E. I. Watkin says in reply to Mr. Evelyn Waugh: To refuse utterance to views we may personally dislike is the way of slavery and totalitarian dictatorship, not of the liberty wherewith Christ has made us free." May I point out to those who come down on Mr. Waugh (with whose views I do not on the whole agree) like.a ton of bricks that this is true cm all sides.
I am appalled by SOthe " " and " progressives'" betrayal of their own principles; the bullying tone adopted both personally and in the press towards those fellow human beings and brethren in the household of the faith who are hurt or anxious, and therefore sometimes intemperate.
Your own concluding sentence, sir, in your second leader of August 21, "Those who resist the aggiornamento, it seems to us, are unconsciously fighting God," even with its saving phrase, seems to me dangerously near spiritual blackmail of just the kind reformers themselve,s object to—go to Mass on Sundays not because you love God or understand something of what the Mass is about but because it is a mortal sin not to. the voice of authority is the voice of the Almighty.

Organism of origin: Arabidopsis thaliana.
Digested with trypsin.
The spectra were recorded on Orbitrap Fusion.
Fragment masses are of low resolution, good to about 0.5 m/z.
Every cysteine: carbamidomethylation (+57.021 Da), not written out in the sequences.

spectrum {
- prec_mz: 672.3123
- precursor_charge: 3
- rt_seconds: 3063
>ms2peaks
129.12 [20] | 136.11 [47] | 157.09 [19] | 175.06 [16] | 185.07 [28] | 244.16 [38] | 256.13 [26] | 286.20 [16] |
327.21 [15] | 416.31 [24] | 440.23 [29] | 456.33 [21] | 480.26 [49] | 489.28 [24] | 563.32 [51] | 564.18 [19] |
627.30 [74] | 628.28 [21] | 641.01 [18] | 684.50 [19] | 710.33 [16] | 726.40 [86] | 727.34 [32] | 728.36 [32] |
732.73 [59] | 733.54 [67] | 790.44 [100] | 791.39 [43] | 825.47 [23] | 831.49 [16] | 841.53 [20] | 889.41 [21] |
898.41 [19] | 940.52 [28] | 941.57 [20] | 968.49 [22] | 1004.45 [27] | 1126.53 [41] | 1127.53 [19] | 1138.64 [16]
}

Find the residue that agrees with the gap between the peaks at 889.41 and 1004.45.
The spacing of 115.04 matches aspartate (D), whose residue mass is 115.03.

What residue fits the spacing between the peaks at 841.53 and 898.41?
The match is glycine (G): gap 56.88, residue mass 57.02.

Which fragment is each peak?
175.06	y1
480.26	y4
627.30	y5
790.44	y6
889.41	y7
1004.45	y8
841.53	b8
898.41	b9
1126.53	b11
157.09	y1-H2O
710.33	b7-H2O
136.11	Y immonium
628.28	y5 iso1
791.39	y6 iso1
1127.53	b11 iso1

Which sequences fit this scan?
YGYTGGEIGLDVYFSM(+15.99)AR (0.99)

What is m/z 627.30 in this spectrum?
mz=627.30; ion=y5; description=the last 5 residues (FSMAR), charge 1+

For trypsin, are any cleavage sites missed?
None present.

And what are we to say of certain modern German bishops who publicly used the term "almost heretical:" of conceptions of the Church held by some Catholics?
Is not this the kind of attitude and terminology that we are trying to get away from? What is the use of complaining about the tone in which Faith of Our Fathers is sometimes sung if we do not realise that we have to win people to preferring that snore than adequate, that great alternative declaration of faith, Firm/y / Believe and Truly. To force it, and other things, on people with threats is as stupid as it is immoral.
Some of us are fast getting to the stage when we are ecumenical-minded—that is to say. having sympathetic understanding through respect, and one day if we are ever good enough Christians through late— towards all Churches, religions and peoples of the world except certain groups of Our fellow Catholics,
Catherine Rachel John. Ludgvan, Penzance.